'Tariffs Are Working Big-Time,' Says Trump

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'Tariffs Are Working Big-Time,' Says Trump

China's proposal to add a new round of tariffs on $60 billion worth of goods it imports from the U.S. - retaliation for expanding planned tariffs by the Trump administration - is only hitting one commodities sector hard: liquefied natural gas shipments. It said retaliatory duties of between 5 and 25 percent will be imposed on 5,207 products "if the US side persists in putting its tariff measures into effect".

But economists now worry that a continually widening trade deficit - which will be exacerbated if Trump keeps upping tariffs - will slow the US economy in the second half of the year, reports The Wall Street Journal.

Retaliatory tariffs were necessary, China says, to "defend the dignity of the country and interests of its people" as well as "the mutual interest of all the countries in the world". He also added that Beijing was now talking to the USA about trade.

Representatives for the White House and the US Commerce Department did not immediately reply to requests for comment on China's retaliatory move.

Speaking to Bloomberg TV yesterday, National Economic Council Director Larry Kudlow said: "We've said many times: no tariffs, no tariff barriers, no subsidies".

China has now either imposed or proposed tariffs on $110 billion in USA goods, representing the vast majority of China's annual imports of American products.

The advocacy group Farmers for Free Trade said "more soy products" are on China's list for the additional tariffs.

Tariffs on another $16bn worth of products are pending, the second part of tariffs on $50bn worth of imports that the U.S. announced in March. It's likely that US crude exporters will be able to find other buyers, but they may have to offer discounts or other incentives to build market share.

"China will not rush to compete with USA numbers", it said, echoing comments made by state television.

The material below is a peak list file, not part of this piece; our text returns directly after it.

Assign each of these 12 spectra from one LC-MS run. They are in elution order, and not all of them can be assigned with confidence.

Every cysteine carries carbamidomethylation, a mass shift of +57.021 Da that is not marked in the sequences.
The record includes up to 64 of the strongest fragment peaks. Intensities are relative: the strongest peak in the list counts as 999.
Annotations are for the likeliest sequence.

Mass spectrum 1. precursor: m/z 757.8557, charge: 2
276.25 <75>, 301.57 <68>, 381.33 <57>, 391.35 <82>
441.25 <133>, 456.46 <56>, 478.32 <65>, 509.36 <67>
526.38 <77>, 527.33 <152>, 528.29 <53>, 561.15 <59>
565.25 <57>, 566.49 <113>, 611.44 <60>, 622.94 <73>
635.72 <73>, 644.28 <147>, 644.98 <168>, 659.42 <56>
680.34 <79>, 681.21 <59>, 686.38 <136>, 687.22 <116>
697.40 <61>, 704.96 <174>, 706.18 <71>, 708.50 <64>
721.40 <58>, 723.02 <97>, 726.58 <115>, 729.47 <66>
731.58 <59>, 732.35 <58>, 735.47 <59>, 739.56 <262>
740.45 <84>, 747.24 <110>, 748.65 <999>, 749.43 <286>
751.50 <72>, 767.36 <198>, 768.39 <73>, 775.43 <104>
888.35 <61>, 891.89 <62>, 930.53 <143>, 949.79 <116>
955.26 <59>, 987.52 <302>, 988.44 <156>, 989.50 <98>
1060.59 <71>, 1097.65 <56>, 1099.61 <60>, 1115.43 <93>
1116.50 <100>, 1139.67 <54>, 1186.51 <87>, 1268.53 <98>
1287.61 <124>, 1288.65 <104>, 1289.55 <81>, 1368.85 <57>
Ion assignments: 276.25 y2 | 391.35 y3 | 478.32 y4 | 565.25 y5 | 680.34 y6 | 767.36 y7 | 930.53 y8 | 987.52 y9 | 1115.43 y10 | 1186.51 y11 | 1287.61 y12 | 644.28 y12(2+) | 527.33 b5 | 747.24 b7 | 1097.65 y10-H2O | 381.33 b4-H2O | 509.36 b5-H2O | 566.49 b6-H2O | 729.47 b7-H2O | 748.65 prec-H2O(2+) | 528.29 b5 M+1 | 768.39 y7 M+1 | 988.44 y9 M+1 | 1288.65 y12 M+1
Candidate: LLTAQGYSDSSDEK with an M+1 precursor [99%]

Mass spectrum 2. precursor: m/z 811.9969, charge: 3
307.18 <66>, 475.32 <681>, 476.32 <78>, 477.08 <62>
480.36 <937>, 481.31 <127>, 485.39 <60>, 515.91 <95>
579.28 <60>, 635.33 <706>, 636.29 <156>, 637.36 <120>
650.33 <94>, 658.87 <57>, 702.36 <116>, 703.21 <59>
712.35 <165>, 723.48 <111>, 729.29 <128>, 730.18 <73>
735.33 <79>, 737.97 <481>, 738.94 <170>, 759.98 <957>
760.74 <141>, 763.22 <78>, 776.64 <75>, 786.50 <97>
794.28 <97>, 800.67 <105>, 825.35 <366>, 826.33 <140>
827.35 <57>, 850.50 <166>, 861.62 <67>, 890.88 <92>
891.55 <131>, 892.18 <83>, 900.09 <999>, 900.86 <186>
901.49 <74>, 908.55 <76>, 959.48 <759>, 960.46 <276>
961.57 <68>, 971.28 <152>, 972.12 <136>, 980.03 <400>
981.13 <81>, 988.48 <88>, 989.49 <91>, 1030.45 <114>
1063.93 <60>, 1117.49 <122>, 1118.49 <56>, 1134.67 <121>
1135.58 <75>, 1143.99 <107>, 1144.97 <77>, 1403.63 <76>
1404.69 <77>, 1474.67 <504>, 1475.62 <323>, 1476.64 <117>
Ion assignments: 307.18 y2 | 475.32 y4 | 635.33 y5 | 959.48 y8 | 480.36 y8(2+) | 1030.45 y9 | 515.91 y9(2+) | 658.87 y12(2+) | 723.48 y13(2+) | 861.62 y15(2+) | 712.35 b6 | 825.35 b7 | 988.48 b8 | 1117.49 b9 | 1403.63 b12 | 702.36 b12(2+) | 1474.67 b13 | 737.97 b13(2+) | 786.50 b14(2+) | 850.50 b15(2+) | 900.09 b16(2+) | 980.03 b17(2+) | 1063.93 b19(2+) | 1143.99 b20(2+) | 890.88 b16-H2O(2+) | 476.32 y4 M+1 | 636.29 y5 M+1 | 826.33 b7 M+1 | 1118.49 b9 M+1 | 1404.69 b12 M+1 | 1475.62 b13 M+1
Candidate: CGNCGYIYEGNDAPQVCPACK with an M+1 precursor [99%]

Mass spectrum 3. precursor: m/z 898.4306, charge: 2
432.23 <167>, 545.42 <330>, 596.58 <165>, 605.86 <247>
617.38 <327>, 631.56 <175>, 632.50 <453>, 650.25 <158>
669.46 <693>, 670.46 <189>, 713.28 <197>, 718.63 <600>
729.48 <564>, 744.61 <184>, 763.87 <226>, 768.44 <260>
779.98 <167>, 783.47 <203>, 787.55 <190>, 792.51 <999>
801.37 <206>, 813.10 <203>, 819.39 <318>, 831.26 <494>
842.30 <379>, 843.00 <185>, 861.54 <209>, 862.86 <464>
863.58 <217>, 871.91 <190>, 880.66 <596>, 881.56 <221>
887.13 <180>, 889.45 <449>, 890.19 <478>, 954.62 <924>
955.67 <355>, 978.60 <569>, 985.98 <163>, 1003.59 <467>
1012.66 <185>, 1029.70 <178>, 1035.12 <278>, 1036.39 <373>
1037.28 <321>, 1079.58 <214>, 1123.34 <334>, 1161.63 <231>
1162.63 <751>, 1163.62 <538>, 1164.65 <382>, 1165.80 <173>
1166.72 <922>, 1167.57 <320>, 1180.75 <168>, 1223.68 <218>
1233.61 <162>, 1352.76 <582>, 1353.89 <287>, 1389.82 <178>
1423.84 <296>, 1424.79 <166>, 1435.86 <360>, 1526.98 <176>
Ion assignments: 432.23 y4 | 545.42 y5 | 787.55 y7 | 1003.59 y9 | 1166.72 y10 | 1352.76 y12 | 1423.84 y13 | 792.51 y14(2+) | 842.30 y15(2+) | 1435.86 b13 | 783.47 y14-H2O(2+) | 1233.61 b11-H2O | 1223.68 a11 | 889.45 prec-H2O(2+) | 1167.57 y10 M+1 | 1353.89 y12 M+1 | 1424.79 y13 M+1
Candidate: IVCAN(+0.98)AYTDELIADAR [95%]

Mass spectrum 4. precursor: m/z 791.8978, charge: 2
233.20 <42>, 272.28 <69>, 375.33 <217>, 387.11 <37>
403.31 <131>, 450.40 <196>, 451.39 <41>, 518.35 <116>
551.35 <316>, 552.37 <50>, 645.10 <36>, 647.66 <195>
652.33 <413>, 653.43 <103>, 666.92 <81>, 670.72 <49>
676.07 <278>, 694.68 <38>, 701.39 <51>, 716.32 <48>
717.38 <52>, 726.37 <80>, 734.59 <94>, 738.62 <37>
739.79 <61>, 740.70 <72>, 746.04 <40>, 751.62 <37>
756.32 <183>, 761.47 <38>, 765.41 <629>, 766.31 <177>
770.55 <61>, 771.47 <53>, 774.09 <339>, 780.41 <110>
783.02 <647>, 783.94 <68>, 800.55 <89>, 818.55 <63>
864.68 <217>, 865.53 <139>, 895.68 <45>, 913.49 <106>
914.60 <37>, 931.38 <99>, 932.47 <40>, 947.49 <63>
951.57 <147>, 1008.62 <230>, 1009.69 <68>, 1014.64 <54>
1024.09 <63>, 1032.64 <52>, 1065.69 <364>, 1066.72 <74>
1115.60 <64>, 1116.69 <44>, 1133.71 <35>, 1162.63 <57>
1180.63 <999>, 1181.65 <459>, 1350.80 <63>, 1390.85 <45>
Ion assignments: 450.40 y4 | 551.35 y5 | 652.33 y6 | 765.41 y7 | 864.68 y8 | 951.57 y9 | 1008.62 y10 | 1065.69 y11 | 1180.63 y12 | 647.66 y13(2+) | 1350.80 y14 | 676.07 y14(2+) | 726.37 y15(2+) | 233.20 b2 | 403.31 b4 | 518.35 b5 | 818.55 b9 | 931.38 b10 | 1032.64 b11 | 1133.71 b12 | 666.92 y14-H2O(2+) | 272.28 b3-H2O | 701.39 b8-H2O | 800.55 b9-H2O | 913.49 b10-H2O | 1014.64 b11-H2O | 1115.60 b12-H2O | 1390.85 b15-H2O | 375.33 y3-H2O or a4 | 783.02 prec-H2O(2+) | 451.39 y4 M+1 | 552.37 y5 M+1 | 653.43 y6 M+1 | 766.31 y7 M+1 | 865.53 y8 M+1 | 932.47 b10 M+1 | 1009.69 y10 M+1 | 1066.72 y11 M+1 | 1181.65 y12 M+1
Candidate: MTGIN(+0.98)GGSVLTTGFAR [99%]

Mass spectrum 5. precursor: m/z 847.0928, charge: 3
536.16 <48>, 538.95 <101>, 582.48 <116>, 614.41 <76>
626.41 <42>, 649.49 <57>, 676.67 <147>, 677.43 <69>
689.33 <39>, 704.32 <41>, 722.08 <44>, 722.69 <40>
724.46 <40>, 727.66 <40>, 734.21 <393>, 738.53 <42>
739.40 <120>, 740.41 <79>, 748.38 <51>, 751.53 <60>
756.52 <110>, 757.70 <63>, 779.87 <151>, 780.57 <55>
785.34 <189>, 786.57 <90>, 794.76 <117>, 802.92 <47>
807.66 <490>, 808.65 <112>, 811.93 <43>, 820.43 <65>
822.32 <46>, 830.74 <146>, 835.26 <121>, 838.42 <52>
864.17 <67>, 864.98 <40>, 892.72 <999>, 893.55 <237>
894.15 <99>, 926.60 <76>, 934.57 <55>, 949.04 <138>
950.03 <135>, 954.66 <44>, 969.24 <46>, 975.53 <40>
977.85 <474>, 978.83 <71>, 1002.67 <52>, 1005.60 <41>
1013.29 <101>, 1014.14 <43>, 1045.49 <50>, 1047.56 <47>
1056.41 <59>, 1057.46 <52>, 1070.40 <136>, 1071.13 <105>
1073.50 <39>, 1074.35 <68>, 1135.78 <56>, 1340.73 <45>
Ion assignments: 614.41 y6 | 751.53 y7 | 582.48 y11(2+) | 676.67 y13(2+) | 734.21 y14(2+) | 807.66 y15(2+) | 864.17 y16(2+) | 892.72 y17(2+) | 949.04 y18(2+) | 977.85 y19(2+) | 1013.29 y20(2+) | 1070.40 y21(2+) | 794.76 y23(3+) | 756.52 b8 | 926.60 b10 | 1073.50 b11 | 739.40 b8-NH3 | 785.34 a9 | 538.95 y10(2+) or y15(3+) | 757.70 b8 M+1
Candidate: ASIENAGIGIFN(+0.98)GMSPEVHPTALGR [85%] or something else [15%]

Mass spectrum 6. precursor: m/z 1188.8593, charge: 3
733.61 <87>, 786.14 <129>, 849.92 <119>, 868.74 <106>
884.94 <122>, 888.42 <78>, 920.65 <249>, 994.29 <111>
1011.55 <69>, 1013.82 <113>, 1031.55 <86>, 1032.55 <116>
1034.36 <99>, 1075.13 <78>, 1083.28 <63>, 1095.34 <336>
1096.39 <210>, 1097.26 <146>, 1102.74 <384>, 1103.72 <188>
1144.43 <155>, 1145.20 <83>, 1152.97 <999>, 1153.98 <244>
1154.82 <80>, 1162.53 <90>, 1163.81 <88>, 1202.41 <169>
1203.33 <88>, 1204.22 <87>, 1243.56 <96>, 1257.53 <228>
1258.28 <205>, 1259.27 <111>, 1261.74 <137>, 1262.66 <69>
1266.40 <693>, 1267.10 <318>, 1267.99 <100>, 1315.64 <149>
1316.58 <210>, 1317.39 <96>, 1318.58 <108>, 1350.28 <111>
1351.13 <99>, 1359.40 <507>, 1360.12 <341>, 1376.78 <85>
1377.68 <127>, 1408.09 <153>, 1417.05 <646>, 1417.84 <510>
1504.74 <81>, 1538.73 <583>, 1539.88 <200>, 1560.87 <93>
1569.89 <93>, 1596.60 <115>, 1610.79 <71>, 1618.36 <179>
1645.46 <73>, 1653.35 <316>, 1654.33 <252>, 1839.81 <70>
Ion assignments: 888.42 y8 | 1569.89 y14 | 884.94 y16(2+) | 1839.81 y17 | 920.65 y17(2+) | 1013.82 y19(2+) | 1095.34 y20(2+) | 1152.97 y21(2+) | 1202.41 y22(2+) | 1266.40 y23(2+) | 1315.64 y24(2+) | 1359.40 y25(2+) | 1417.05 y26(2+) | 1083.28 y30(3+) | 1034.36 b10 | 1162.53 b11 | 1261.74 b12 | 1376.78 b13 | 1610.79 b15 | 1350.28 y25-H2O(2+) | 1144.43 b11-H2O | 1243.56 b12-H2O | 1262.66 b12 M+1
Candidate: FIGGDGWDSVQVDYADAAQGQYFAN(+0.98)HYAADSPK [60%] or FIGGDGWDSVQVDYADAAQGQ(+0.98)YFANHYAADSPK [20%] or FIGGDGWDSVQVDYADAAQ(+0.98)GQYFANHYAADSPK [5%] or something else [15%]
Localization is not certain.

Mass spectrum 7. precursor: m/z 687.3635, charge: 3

Beijing warned on Friday that it was prepared to impose new tariffs on $60 billion worth of US goods if Washington ups the ante in the escalating U.S.

June 18: China said it would retaliate with equivalent tariffs on American products.

China's finance ministry said duties ranging from 5 per cent to 25 per cent would be levied on 5,207 kinds of imports from America if the USA implemented its proposed taxes on another $200bn of Chinese goods.

However, a Chinese senior official attached to the country's Supreme Court recently expressed worry that the trade friction with the US would result in bankruptcies for state-owned companies. "China trade dispute. They expect solid economic growth momentum amid policy fine-tuning", it said.

President Trump has used tariffs and the threat of new tariffs against countries - particularly China - as part of his economic policy, in an attempt to renegotiate trade deals. While that could signal investors pulling money from the country, it could also help Chinese exporters manage the impact of higher USA import tariffs.

It is not clear how long the temporary halt will last, but one of the sources said Unipec has no new bookings of USA crude until at least October.

Similar to crude oil and LNG, coal was another area where Trump could have made a difference to USA exports to China.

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